Mentioning that the US is the most powerful country, she said it can take steps to stop the war. The disputes can be settled through negotiations, she said.
About the Rohingyas, the premier said they have become a burden on Bangladesh and some of them are getting involved in criminal activities like drug and human trafficking, militancy, and infightings.
She asked the international community to assist the initiative in Bhashanchar and try their best for quick and amicable repatriation of the Rohingyas.
Chollet said the US would try their best for the repatriation of the displaced people but added that the repatriation will be possible when a democratic government assumes power in Myanmar again.
PM's Private Industry and Investment Adviser Salman F Rahman, PM's Principal Secretary M Tofazzel Hossain Miah, Foreign Secretary Masud Bin Momen, and US Ambassador to Bangladesh Peter Haas were present.
Chollet's tour comes high on the heels of a series of visits by high-profile US officials in recent months.
The US is Bangladesh's biggest foreign direct investor, and donor for the Rohingya crisis. It wants Bangladesh on its side under its Indo-Pacific Strategy.
Dhaka's relations with Washington saw some strains following the sanctions on Rab and some of its officials and for not inviting Bangladesh to Biden's Summit for Democracy in 2021.
Dhaka is eager to have the sanctions withdrawn. It also wants more support for the Rohingya crisis, climate change adaptation, and reinstatement of the GSP facilities that were suspended after Rana Plaza collapse in 2013.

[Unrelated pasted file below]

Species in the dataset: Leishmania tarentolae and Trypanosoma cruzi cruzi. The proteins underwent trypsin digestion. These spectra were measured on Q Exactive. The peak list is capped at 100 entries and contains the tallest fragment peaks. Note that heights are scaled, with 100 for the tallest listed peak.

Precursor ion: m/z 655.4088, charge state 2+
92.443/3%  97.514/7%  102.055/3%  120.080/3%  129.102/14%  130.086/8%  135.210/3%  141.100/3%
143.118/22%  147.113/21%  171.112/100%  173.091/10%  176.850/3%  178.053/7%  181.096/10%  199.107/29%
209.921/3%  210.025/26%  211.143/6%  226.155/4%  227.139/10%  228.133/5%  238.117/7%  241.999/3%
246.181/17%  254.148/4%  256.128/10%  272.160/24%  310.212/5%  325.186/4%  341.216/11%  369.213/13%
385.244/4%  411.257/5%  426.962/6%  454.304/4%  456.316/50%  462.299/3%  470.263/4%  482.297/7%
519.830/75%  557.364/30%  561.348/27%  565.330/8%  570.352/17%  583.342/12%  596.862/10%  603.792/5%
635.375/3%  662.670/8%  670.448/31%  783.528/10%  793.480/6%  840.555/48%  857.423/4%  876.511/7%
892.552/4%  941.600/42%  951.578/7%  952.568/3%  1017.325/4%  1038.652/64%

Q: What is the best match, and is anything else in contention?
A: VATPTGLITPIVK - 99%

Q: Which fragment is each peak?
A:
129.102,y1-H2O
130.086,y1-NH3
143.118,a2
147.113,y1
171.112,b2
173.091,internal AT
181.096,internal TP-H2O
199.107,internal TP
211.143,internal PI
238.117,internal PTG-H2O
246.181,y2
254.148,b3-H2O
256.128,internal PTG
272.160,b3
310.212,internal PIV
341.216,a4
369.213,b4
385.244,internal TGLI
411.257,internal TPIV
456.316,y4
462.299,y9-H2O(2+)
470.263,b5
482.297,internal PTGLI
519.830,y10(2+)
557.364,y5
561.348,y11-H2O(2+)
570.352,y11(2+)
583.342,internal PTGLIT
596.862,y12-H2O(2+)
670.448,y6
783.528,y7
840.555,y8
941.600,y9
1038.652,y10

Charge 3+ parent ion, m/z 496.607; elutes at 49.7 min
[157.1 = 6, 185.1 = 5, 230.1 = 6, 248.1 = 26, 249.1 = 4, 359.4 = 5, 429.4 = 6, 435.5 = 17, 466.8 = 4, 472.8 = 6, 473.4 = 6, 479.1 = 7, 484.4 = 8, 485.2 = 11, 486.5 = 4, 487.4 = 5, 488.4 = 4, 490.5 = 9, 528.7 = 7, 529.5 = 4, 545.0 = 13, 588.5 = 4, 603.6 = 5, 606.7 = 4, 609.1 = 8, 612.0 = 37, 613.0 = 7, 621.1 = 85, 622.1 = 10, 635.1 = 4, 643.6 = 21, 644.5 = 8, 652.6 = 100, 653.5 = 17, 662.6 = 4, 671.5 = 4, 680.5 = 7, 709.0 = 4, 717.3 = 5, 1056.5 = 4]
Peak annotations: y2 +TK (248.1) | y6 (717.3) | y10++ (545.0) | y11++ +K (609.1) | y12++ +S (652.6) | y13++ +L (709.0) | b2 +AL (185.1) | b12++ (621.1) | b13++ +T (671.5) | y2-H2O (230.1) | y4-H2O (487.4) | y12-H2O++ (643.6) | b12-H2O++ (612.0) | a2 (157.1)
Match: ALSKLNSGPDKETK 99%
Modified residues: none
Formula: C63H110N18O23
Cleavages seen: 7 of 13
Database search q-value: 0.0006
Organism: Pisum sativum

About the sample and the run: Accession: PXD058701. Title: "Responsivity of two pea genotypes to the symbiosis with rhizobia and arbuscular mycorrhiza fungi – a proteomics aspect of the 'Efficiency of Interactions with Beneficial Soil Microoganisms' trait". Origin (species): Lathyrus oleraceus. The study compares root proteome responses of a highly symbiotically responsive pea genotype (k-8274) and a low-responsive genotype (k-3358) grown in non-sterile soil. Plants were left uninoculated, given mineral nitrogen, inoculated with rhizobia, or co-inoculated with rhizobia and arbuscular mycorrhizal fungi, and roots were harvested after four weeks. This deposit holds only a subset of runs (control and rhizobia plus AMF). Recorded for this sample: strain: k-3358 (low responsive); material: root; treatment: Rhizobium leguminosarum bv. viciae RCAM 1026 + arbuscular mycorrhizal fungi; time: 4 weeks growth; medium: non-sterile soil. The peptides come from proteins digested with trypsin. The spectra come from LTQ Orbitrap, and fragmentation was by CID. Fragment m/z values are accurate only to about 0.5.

Asked when will the sanctions on the Rab be lifted, Chollet, at the meeting with senior journalists, said it was good that there has been a decline in extrajudicial killings over the last one year.
"Nevertheless, in order to really turn the page on this issue, we are going to need to see sustained reforms as well as accountability [of the Rab]," he said.
"Quite frankly, I don't think we're there yet on these fronts …We are committed to continuing to help Bangladesh strengthen the rule of law and security. But until we see accountability, until we see sustained reforms, we are not going to be able to turn the page on that."
Asked why Bangladesh was not invited to the second summit for democracy, scheduled for March 29-30, Chollet said after the first summit for democracy, the US asked all the countries to come up with a plan of action for the coming year.
"Many of them came up with their own plan of action, but Bangladesh chose not to … That's its decision to make. We're looking forward to, perhaps in the future, them [Bangladesh] coming up with their own plan of action to be able to contribute to this important effort," he said.
Chollet said part of the reason why he came to Bangladesh is to send the message that the US will continue to support Bangladesh on the Rohingya issue despite many challenges around the world.
While the US continues to work for improving conditions in Myanmar, it will also work with Bangladesh to ease the sufferings of the people inside the camps.
US Ambassador Peter Haas, The Daily Star Editor Mahfuz Anam, Samakal acting editor Muzammil Husain, The Daily Ittefaq Editor Tasmima Hossain, The Business Standard Editor Inam Ahmed, AFP Bureau Chief Shafiqul Alam, Jamuna TV CEO Fahim Ahmed, and Channel 24 Executive Director Talat Mahmud were present at the event.
Chollet left Dhaka last night.